November 23, 2010
After the 2005 tsunami, Chancellor Amma explained that such disasters result from the disharmony between man and nature.
“Nowadays, humans are trying to exploit nature,” she stated. “This is why there are floods, droughts and earthquakes, and everything is being destroyed …”
Amma further emphasized, “People do not feel any love and compassion, and the spirit of working together, hand in hand for the good of all, has been lost.”
Now, five years later, Chancellor Amma has taken an unprecedented step toward re-establishing harmony between man and nature by initiating a mass effort to clean up Mother India. She announced the program, now named Amala Bharatam during her 57th birthday celebrations in September.
The program began in Kerala, through which Amma has united Amrita students, faculty and staff members, ashramites, the community and local government. Working together hand in hand, they have begun the process of restoring nature’s harmony destroyed by man’s ignorance.
The Amala Bharatam campaign has not only heightened the sense of social responsibility among Amrita students and their peers, it has also increased their interest in learning more about sustainable environmental practices.
Several batches of students at Amrita Vishwa Vidyapeetham, Amritapuri campus, have participated in an educational workshop called The Green Experience, taught by Ms. Yamuna.
The workshop helped broaden student awareness about how their choices and actions impact Mother Nature, for better or for worse.
Students watched The Story of Stuff, a 20-minute animated documentary about how man’s obsession with consuming and buying new stuff is trashing the planet, causing degraded environments and mountains of waste.
Students also visited the recycling centre at the ashram to learn how to effectively dispose of waste. There, they were taught how to turn plastic waste into usable items like coin purses and cell phone bags.
At the composting unit, the benefits of this practice were explained. “Composting is a good way to dispose of food waste. The waste is mixed with cow dung and water. After two months, the waste is gone and in its place, you have a nutritious fertilizer.”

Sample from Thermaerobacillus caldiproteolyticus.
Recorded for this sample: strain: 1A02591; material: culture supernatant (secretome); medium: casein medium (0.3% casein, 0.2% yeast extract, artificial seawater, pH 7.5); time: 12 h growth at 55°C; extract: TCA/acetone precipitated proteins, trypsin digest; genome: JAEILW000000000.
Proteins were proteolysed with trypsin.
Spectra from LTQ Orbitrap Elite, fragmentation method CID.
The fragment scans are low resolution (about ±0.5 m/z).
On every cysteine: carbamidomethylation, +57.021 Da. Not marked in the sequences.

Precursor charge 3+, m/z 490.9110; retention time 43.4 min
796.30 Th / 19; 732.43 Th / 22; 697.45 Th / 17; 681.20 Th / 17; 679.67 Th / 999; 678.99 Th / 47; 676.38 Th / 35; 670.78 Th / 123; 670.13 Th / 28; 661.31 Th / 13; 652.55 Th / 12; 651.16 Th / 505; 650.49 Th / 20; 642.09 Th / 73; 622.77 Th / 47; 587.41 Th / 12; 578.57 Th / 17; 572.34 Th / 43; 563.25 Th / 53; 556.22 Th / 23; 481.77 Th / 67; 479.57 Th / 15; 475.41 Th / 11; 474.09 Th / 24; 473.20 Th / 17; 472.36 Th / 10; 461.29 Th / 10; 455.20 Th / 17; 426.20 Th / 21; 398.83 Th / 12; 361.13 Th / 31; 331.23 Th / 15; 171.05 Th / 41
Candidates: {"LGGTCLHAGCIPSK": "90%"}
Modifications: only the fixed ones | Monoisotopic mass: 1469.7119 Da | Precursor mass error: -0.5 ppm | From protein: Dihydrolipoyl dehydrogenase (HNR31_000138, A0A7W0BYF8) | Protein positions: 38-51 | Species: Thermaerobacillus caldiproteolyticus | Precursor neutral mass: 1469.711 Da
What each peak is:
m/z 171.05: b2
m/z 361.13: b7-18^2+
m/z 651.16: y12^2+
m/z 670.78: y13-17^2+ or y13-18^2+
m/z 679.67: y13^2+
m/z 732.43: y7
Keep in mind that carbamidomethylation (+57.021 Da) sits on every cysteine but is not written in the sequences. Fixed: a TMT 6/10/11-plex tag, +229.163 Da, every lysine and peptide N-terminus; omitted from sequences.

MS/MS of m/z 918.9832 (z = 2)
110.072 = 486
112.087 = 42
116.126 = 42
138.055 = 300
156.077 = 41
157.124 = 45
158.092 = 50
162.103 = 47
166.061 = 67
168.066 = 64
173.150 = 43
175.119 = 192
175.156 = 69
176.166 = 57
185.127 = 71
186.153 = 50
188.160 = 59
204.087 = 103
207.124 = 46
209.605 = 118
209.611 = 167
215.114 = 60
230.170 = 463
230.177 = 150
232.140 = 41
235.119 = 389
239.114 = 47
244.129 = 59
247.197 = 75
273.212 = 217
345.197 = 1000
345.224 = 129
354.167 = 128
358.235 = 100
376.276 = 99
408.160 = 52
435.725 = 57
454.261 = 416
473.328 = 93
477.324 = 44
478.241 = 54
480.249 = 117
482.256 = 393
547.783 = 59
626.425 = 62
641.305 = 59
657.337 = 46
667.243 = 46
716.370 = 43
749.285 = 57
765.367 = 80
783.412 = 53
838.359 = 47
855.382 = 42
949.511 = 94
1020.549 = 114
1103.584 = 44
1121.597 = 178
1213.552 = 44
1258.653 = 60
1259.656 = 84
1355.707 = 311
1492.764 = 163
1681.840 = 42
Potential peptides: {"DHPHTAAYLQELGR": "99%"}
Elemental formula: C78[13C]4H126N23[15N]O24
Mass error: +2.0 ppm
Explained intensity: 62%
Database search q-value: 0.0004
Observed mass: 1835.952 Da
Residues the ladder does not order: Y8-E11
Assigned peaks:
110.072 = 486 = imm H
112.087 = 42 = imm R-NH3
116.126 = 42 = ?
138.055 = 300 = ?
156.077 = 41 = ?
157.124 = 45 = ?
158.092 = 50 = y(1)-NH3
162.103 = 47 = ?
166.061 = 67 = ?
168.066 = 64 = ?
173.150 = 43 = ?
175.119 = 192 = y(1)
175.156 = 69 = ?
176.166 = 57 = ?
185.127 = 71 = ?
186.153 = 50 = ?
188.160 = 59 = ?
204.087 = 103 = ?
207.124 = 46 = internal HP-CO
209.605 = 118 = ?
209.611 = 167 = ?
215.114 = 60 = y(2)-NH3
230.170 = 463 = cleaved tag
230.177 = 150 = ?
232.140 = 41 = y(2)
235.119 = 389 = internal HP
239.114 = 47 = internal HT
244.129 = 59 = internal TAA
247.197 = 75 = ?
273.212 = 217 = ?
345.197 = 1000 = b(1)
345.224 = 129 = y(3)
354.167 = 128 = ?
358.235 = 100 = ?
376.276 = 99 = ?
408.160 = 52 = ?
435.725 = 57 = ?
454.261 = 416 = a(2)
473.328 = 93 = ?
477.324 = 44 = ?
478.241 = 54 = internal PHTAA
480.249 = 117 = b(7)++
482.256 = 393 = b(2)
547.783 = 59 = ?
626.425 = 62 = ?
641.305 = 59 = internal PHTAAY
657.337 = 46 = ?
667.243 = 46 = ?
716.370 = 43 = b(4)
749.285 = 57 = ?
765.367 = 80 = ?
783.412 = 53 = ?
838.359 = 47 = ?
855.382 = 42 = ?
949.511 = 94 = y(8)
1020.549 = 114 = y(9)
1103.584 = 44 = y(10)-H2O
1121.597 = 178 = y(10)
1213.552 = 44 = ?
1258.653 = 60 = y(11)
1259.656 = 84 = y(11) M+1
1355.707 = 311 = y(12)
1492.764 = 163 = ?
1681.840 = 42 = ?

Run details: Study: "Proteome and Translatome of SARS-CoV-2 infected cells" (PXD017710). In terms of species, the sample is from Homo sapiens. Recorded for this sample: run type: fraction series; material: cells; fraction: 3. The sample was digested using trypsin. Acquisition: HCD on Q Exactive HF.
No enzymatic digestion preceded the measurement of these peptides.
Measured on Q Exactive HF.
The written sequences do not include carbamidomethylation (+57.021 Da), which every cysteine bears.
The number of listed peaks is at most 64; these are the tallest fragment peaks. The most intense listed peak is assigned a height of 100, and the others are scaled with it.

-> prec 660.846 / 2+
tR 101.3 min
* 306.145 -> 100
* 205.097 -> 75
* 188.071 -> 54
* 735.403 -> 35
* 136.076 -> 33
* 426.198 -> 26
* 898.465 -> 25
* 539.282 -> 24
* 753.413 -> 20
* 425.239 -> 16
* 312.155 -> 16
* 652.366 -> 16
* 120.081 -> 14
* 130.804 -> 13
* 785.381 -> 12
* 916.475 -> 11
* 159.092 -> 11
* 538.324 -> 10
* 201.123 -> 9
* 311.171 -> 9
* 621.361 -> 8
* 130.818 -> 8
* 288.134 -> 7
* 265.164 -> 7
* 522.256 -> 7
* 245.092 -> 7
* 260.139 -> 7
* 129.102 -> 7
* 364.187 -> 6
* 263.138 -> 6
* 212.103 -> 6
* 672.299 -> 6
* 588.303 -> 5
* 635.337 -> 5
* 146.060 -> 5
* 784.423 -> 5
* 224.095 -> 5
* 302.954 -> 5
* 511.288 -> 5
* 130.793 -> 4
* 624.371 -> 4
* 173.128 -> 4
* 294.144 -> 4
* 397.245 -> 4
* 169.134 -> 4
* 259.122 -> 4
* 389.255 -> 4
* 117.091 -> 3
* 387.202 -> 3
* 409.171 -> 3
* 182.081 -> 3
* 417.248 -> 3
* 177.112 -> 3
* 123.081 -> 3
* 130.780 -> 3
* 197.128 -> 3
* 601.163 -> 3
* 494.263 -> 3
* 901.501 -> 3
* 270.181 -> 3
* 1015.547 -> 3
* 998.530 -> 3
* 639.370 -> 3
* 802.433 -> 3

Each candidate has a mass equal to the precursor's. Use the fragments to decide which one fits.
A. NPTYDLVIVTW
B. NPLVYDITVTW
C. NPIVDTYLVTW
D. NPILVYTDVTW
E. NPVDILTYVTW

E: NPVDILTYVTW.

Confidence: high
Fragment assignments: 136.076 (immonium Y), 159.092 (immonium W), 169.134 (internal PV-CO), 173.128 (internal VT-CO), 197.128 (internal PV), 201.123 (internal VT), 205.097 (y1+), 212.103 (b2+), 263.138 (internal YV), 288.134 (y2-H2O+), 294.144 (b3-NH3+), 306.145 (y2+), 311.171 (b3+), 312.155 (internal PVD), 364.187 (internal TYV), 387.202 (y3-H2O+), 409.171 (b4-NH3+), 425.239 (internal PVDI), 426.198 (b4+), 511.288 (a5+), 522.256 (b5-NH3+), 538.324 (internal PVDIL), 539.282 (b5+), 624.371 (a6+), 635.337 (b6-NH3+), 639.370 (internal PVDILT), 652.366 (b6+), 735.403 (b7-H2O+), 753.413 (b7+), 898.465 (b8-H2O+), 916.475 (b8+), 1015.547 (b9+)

“To produce vermicompost, the regular compost is fed to worms, which have a big appetite. After they eat, they produce poop, which is extremely rich in nutrients.”
Students learned that vermicompost is used to grow baby tulasi plants at the ashram; the plants grow unusually fast as a result of this nutrient-rich soil, almost one millimeter a day.
While the demonstration of the vermicompost was definitely a novel experience for the students, the true value of its benefit has a much broader application.
In 2007, while discussing the farmer suicides, Chancellor Amma shared, “The bigger problem is that the soil is losing fertility due to pollution, global warming and the additional demands placed upon the earth due to the exploding population.”
Using vermicompost makes the soil fertile again.
Who knows, maybe Amala Bharatam will pave the way to finding new methods to not only manage waste, but that also transform waste into wealth. A wealth that makes our soil fertile once again, and that sows the seeds to restoring harmony between Mother Nature and man.